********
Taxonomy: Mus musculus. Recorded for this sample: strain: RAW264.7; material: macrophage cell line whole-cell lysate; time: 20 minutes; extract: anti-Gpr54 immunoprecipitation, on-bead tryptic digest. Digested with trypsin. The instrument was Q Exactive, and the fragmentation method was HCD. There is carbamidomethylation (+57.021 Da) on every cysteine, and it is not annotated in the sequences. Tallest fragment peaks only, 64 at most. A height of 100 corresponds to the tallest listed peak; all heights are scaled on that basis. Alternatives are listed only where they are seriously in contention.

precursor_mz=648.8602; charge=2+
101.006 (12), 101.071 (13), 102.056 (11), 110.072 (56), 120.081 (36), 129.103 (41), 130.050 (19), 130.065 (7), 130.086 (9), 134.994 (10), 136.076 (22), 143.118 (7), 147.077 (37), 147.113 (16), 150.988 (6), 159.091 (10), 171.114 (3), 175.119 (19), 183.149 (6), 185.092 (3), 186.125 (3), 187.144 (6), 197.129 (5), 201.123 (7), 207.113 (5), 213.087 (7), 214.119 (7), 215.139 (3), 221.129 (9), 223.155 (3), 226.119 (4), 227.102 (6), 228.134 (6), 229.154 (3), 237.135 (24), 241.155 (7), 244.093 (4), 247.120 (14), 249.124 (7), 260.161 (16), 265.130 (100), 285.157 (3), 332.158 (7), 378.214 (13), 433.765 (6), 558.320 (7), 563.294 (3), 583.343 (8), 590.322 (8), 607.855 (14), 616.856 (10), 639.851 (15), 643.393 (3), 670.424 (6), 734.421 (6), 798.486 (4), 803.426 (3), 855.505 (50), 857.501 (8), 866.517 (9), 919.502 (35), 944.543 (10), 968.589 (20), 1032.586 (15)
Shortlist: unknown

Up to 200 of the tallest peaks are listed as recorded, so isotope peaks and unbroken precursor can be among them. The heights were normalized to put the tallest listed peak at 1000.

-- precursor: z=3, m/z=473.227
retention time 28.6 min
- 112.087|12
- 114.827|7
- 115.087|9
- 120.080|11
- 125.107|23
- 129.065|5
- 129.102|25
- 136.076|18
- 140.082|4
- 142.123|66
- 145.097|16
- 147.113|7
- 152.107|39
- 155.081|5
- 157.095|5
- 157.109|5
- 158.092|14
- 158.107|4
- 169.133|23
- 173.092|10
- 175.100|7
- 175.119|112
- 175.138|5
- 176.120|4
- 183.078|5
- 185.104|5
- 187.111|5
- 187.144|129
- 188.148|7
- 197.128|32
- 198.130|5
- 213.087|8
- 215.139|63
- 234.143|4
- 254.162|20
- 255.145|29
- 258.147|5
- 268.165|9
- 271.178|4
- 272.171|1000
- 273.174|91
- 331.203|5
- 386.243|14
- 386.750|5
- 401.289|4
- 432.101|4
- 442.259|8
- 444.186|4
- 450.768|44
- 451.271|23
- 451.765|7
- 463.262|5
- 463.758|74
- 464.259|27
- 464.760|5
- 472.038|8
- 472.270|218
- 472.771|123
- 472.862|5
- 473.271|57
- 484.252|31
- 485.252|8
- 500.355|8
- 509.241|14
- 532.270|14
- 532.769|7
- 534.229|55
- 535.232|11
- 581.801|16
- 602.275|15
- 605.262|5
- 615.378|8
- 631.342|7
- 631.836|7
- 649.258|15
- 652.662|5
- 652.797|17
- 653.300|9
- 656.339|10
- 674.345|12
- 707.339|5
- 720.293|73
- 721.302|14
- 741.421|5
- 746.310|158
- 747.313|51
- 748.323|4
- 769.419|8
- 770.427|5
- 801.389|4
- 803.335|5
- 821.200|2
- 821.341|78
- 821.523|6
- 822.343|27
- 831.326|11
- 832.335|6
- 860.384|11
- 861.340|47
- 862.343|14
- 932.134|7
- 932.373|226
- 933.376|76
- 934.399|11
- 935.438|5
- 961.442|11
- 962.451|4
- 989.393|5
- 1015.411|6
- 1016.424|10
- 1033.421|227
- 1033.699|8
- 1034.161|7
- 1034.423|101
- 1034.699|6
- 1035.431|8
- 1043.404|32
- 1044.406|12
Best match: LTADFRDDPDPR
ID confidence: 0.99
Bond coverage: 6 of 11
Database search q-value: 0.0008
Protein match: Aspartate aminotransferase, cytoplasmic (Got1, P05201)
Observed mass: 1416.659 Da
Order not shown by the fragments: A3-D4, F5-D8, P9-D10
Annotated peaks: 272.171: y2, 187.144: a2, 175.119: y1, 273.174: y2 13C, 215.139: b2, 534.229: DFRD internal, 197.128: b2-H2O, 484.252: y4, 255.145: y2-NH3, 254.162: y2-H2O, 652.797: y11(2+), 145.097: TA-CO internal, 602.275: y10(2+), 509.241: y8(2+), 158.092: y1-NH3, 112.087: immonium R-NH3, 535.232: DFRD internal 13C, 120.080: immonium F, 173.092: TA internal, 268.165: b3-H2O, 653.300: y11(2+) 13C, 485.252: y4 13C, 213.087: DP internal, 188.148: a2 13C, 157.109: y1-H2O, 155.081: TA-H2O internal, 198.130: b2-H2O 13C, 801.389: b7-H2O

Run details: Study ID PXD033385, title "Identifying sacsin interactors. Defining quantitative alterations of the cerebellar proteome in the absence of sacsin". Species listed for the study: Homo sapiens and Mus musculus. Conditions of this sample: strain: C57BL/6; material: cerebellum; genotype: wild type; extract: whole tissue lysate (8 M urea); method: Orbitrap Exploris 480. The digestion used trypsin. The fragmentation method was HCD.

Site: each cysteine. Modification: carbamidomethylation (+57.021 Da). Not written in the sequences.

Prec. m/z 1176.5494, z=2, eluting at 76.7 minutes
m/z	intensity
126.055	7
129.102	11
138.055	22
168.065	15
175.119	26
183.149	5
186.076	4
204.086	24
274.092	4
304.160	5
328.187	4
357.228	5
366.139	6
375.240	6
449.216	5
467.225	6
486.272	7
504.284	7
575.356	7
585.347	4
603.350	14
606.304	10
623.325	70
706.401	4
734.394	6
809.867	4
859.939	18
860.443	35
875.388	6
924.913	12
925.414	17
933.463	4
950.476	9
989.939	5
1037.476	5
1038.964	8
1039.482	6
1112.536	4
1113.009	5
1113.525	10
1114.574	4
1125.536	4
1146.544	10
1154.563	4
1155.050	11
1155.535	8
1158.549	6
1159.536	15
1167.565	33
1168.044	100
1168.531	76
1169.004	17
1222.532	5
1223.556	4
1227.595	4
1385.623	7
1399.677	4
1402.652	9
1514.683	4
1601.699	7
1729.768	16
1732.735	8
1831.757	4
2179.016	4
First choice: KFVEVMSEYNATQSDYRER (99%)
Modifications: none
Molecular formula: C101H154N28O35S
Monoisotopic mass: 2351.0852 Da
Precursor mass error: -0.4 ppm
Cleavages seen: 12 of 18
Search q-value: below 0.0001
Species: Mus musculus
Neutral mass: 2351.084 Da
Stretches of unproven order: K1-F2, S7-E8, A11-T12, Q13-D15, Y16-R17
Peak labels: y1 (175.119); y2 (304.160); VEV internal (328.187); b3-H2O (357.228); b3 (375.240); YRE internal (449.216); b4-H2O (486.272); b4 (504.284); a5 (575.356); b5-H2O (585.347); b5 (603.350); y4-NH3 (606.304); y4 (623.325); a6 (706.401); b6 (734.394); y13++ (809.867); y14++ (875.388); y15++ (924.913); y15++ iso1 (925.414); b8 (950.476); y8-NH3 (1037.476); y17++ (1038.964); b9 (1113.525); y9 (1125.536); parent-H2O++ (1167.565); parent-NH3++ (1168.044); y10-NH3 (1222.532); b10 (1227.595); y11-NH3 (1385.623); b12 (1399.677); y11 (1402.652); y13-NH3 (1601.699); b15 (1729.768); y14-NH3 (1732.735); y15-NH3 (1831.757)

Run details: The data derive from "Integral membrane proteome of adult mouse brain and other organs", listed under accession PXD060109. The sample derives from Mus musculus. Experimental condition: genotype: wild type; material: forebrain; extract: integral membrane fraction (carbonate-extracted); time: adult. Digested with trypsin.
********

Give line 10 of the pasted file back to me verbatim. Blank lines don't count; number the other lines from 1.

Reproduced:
- 115.087|9